So what does this mean? It seems trying or using downloadable books is an extension of the services already used by our active user base. The service doesn’t seem to be connecting with the theoretical “people who want to use their library a different way.” And while most of our marketing has been pitched to people who come in to the library (Electronic bulletin board slides and postcards handed out to advertise June’s classes) there’s also a notice on our home page, so it is accessible to people who never set foot in here.


Numbers are in for July downloadable audiobook usage…holding steady in the mid 130s, which is what we bumped up to after our late Spring advertising campaign and classes.

Time to delve into this a little further. We have two downloadable subscriptions, one of which registers patrons like a regular library. We had 47 registrations for that service from April 1 – July 31. Of those 47, 19 (or 40%) were staffmembers, test accounts for the classes we offered, or are people who are actively using the service.

I’m going to contact the other 60% by email and ask them why they haven’t used the service much or at all since they signed up. I did this a couple of years ago and found that most people dropped off when they realized you couldn’t use the service with an iPod. Unfortunately that hasn’t changed much, although Overdrive is finally taking baby steps toward the iPod crowd. Unfortunately, with iPod marketshare estimated around 70% (that low? see here) what we really need are giant leaps.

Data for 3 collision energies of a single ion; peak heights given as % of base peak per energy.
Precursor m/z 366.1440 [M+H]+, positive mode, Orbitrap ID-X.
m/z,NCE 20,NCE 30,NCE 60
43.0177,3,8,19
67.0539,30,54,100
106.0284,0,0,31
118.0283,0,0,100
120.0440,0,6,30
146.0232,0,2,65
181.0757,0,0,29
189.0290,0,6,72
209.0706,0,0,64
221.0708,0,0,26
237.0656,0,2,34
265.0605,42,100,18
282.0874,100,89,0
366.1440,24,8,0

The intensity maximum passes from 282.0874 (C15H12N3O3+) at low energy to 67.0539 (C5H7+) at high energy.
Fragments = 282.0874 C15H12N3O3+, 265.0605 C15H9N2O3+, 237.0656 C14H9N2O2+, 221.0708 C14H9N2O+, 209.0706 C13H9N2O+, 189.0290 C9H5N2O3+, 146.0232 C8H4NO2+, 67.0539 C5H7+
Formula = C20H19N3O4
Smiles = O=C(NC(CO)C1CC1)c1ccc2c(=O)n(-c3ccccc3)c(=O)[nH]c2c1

Keep an eye on this space for results.

We began our campaign to increase registration and circulation in our two downloadable audiobook collections (ListenNJ and netLibrary) in the middle of May. So far we have publicized the service on our electronic bulletin board above the circ desk, and offered classes on the two services.

The classes didn’t attract many attendees.  We did, however, increase our registration numbers, which had never been more than 12 in a month, to 36 in May and 26 in June.

I was hoping that would translate into greater circ in June, but it really didn’t – we did hit a high of 144 circs for the two services combined, but that’s still just eight higher than last month, and about 20 higher than our average for the rest of this year.